Is Christianity a ‘package deal’, in the sense that one must accept a specific group of beliefs in order to be a Christian? This might seem plausible, as certain denominations self-identify largely on (what they believe is) orthodoxy – certain beliefs (which lead to certain practices) which distinguish them from other denominations. Similarly, there is a history of schism and excommunication based on heterodoxy – people holding beliefs that don’t fit within a certain belief framework of a given denomination.
1. The first thing to note is that, within a given Christian denomination, there is usually a large amount of variety in personal beliefs, even given certain supposed orthodoxy. This is true within Catholicism, and often more so in other denominations. This comes in terms of heterodox beliefs and practices that are within the ‘official’ views of a given denomination, and then in terms of heterodox beliefs that, even though not in line with official views, are held by members of that denomination.
Of course, when it comes to a social institution (which is the essence of what a church is) there must be coordination if there are to be certain practices (such as, say, holding a certain kind of Mass), and this requires a certain amount of overlap in belief. As a side note, this isn’t unique to Christianity (or religion in general) – a requirement for certain amount of overlap of certain beliefs and practices among members is essential for all social institutions.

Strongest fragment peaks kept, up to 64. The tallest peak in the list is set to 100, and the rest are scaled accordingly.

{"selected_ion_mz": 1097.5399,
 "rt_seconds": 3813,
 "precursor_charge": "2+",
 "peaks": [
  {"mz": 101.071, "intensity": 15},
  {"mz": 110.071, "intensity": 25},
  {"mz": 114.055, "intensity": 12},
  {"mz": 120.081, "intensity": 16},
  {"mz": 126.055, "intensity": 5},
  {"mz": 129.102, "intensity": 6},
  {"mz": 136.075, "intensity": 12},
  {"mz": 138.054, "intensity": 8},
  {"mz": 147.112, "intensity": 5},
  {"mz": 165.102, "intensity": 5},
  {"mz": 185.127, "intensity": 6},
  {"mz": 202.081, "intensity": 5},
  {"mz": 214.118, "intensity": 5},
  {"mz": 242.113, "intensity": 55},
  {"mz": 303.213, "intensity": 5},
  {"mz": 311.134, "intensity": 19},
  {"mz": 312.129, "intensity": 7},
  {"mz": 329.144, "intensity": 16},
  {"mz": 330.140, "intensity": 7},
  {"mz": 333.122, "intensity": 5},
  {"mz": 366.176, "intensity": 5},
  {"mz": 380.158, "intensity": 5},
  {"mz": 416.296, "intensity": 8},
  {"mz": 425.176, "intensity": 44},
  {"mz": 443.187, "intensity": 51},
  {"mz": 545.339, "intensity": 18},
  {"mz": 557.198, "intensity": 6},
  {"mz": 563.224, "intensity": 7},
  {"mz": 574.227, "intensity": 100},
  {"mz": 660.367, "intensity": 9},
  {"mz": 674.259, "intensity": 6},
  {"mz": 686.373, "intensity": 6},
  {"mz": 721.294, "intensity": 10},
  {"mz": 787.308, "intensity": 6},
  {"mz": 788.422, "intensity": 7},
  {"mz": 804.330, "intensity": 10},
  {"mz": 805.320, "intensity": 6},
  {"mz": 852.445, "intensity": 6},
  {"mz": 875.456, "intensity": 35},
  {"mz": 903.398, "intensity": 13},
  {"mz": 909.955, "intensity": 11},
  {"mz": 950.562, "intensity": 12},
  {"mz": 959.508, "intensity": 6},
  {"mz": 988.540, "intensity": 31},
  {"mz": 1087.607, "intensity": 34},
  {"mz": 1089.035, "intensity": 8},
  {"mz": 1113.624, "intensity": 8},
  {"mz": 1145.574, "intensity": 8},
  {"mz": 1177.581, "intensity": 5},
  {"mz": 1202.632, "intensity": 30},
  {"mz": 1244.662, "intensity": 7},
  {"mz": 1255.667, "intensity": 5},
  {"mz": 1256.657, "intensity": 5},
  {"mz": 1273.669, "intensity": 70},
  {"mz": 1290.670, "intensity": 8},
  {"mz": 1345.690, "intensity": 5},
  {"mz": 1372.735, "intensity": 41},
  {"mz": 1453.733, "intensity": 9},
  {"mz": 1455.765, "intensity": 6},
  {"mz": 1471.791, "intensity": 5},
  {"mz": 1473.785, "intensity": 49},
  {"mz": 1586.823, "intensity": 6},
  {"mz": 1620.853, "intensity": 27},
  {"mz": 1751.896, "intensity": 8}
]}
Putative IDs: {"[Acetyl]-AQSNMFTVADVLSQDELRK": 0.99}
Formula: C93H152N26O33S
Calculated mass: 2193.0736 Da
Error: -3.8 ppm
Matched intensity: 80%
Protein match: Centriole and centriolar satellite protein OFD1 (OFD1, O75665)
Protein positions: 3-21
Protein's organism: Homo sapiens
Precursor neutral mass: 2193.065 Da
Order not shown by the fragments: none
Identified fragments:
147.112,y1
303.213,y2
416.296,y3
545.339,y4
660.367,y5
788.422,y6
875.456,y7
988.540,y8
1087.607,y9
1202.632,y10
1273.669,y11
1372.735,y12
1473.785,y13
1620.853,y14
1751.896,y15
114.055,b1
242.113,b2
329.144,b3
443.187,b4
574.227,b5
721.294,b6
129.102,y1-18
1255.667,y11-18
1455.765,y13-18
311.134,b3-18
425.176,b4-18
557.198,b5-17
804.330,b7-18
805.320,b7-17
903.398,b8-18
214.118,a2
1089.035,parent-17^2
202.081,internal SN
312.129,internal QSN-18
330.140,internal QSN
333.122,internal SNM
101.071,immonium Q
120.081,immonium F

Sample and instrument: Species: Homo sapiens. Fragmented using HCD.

2. The second thing to note is that given denominations, like basically any social institutions, change their official beliefs and practices over time. This is usually motivated by 1. or 3.-4.
3. The third thing to note is that one can of course start a new church, with a new denomination, with different ‘official’ beliefs.
4. Fourth, as has been increasingly popular in certain places over the last while, one can start a new church and make it ‘non-denominational’. Similarly, you have theological trends like ‘Mere Christianity’, which focus on encompassing heterodoxy.
5. Fifth, one can simply not be a part of an ‘official’ church, building one’s Christianity on a personal or familial level. Christianity at these levels is perhaps the most important form of Christianity.
In summary, although there is something to the idea of Christian denominations being ‘package deals’, there is variety and practically constant change within denominations, new denominations that start, and, of course, being in a denomination isn’t necessary for one to be or become Christian.
So what is required for one to be a Christian? Probably just seeking to understand the Christ, i.e., believing that there is a living Christ (historically rooted in the life and teachings of Jesus of Nazareth, at the least) and that this is a potential (and in certain respects unique) path (‘way’) to theosis.